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Translating Virginia Woolf


Edited By Oriana Palusci

Translating Virginia Woolf is a collection of essays that discusses the theory and practice of translation from an interdisciplinary perspective, involving research areas such as literature, linguistics, sociolinguistics, cultural studies, and history. It is the outcome of a selection of papers given at the international conference by the same title, held at the University of Naples ‘L’Orientale’ in 2010.
Interweaving literary threads and target languages such as Arabic, Croatian, Danish, Dutch, German, Italian, Serbian, Spanish, and Swedish, this volume traces the history of the translation and reception of Woolf’s fiction and feminist pamphlets. It investigates the strategies of translation of several of her works in different countries and cultural contexts through the contrastive analysis of one or more editions of the same Woolfian text. The final result is a symphony of languages, spreading the notes of Virginia Woolf’s modernist and feminist discourse across Europe and beyond.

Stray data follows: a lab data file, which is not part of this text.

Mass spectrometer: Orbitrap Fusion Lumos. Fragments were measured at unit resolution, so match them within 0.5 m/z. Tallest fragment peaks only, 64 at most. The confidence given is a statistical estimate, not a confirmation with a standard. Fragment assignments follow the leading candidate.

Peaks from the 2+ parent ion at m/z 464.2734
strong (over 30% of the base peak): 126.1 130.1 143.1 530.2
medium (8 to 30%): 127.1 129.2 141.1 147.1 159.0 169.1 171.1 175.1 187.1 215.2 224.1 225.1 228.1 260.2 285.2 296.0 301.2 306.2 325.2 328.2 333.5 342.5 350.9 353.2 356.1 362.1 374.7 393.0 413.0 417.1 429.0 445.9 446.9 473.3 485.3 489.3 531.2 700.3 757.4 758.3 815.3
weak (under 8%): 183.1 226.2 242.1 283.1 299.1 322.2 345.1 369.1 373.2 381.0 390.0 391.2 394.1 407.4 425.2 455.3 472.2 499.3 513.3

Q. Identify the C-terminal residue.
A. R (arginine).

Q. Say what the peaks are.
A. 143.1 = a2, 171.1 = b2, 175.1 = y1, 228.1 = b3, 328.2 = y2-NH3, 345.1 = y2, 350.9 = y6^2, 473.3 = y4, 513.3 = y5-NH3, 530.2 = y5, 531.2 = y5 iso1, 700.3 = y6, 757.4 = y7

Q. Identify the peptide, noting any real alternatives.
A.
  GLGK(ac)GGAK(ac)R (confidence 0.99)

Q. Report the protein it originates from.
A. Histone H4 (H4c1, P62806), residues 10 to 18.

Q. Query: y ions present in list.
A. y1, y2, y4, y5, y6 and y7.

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A Room of One’s Own in Spanish: from Borges to a Feminist Translation - JOSÉ SANTAEMILIA 167


JOSÉ SANTAEMILIA A Room of One’s Own in Spanish: from Borges to a Feminist Translation1 Virginia Woolf in translation: Introduction The publication of Un cuarto propio in 2003 –the third translation of A Room of One’s Own2 (ROO) into Spanish– constitutes a major literary and translatological event. Among other things, it has served to prompt critics to rethink the history of both Wolfian translations and of key texts for feminism. Besides, it redimensions and questions how best to translate an author such as Virginia Woolf for 21st- century audiences. The treatment of feminist concerns and gender- related equality are becoming increasingly relevant in today’s readers’ expectations. The translation of Virginia Woolf’s works is an ever-growing area, initiated in 1927 with the Swedish edition of Jacob’s Room, which is today an intercultural challenge testing not only the maturity of the language into which Woolf’s works are translated, but also the degree of development of the target literature, as well as the degree of penetration of feminist idea(l)s and the experimental nature of the receiving culture, etc. More specifically, Woolf’s translations –and particularly the translations of ROO– are read, more often than not, as an index of the situation of women in a given society. 1 Research project FFI2008-04534/FILO (Ministerio de Ciencia e Innovación) ‘Género y (des)igualdad sexual en las sociedades española y británica contem- poráneas: Documentación y análisis discursivo de textos socio-ideológicos’. 2 All the quotations in English come from...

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